- Angiosarcoma - malignant, these tumors are linked to radiation exposure and often found in areas of the body previously exposed to radiation therapy.
Uncertain Tissue Type Tumors
- Granular cell tumor - benign, found primarily in adults and occurring most often in the tongue.
- Myxoma - benign, located in the muscles but is not formed from muscle tissue. The cells produce a mucas-like substance that distinguishes this tumor from others.
- PEComa - benign, a group of tumors consisting of abnormal cells called Perivascular Epithelial Cells, the most common of which are angiomyolipoma and lymphangioleiomyomatisis affecting the kidney and lung respectfully.
- Alveolar soft-part sarcoma - malignant, rare cancer found primarily in young adults and occurring more commonly in the legs.
- Malignant mesenchymoma - malignant, a rare cancer that often presents as two forms of sarcoma including fibrosarcoma as one of the two.
- Epithelioid Sarcoma - malignant, is the most common soft-tissue sarcoma in the hand, which is more common in young adults and children. It is a slow growing cancerous soft tissue tumor that generally poses minimal symptoms as a warning sign. Once formed, the sarcoma may attach itself to the surrounding tendons or joint capsule before then spreading further.
- Desmoplastic small round cell tumor - malignant, rare sarcoma found primarily in the abdomen of young adults.
- Clear cell sarcoma - malignant, rare cancer in the tendons found in the arms or legs that develops from pigment-producing skin cells.
- Pleomorphic undifferentiated sarcoma - malignant, most often found in the arms or legs, more common in adults.
- Spindle cell tumor - malignant.
Symptoms of Soft Tissue Sarcomas:
Because there are so many different subtypes of soft tissue sarcomas, the symptoms will vary. Below is a list of the most common symptoms and signs based on the location of the sarcoma.
- Shortness of breath (lung)
- Excessive chronic cough (lung)
- Abdominal pain (abdomen, abdominal organs)
- Vaginal bleeding or excessive pain (uterus)
- Lump beneath the skin surface
- Lump that returns after surgical removal
- Lump found deep in the skin tissue
Diagnosis of Soft Tissue Sarcomas:
Soft tissue sarcomas are often hard to diagnose, as the symptoms are often mild as well as shared with many other conditions. Typically, if a sarcoma is suspected a physical exam will occur followed by additional tests of the problem area. Blood test may be run, x rays may be taken, and in the case of a lump a biopsy may be performed.
If a sarcoma is suspected, but cannot be easily identified through a physical exam, imaging scans may be performed to gather additional information. These include:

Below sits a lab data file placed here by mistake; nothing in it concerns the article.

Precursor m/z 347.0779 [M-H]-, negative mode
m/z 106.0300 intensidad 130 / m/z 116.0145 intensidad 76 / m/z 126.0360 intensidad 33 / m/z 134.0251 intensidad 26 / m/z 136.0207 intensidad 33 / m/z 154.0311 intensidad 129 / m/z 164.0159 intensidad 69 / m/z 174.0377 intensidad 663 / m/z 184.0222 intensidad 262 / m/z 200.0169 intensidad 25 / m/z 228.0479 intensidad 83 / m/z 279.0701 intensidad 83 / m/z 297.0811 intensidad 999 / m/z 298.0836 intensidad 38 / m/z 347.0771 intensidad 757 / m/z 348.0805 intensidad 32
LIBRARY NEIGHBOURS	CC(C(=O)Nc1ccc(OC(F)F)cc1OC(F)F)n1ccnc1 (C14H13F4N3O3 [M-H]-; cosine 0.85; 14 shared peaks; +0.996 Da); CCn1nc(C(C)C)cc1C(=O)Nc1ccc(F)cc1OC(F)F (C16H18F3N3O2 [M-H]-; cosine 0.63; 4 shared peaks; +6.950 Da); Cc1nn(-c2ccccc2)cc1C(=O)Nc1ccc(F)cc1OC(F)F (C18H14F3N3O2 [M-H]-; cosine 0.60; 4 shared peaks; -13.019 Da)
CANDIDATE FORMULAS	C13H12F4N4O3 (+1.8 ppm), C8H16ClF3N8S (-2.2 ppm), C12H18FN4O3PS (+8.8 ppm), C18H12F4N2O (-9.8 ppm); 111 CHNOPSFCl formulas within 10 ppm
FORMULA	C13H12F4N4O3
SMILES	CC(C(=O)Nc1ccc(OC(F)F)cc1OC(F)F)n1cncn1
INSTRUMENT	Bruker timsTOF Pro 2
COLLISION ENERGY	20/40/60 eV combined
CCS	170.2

- MRI scan
- CT scan
- PET scan
Once a cancer is diagnosed, it is then graded and staged to help determine the best treatment options for the best end result. Grading refers to the appearance of the cancer cells when examined under a microscope, and the stage refers to the size and spread of the cancerous cells.
Soft Tissue Sarcoma Grading:
Low grade: typical normal looking cancer cells, often slow growing and not as likely to spread.
Moderate grade: slightly abnormal cancer cells that grow at a moderate pace but not likely to spread very far.
High grade: abnormal cancer cells that tend to grow rapidly and may spread at a similar pace.
Soft Tissue Sarcoma Staging:
Stage I: low or moderate grade soft tissue cancers are found but have not spread to the lymph nodes or any major organs. At this stage the cancer is typically found near the surface of the body.
Stage II: the soft tissue cancer has not spread to the lymph nodes or any major organs, but is a moderate grade and deep within the body.
Stage III: soft tissue cancer is found deep within the body and is considered high grade, though has not begun to spread far.
Stage IV: any grade of soft tissue cancer of any size that is found near the surface or deep within the body, but has begun to spread to lymph nodes and other areas of the body including major organs.
Treatment for Soft Tissue Sarcomas:
Many sarcomas are treated via removal of the tumor, including limb sparing surgeries (which remove a portion of the limb versus a full amputation) to reduce the possibility of the cancer spread. Chemotherapy is often used alongside radiation therapy, in addition to surgery.
Additional Resources for Soft Tissue Sarcomas:
National Cancer Institute coordinates the National Cancer Program, which conducts and supports research, training, health information dissemination, and other programs with respect to the cause, diagnosis, prevention, and treatment of cancer, rehabilitation from cancer, and the continuing care of cancer patients and the families of cancer patients.
Memorial Sloan-Kettering Cancer Center provides information on soft tissue sarcoma and access to innovative therapies through clinical trials.
MD Anderson Cancer Center has a dedicated medical staff for treating and researching soft tissue sarcoma.
Macmillan Cancer Support UK offers information about a variety of cancers including soft tissue sarcomas.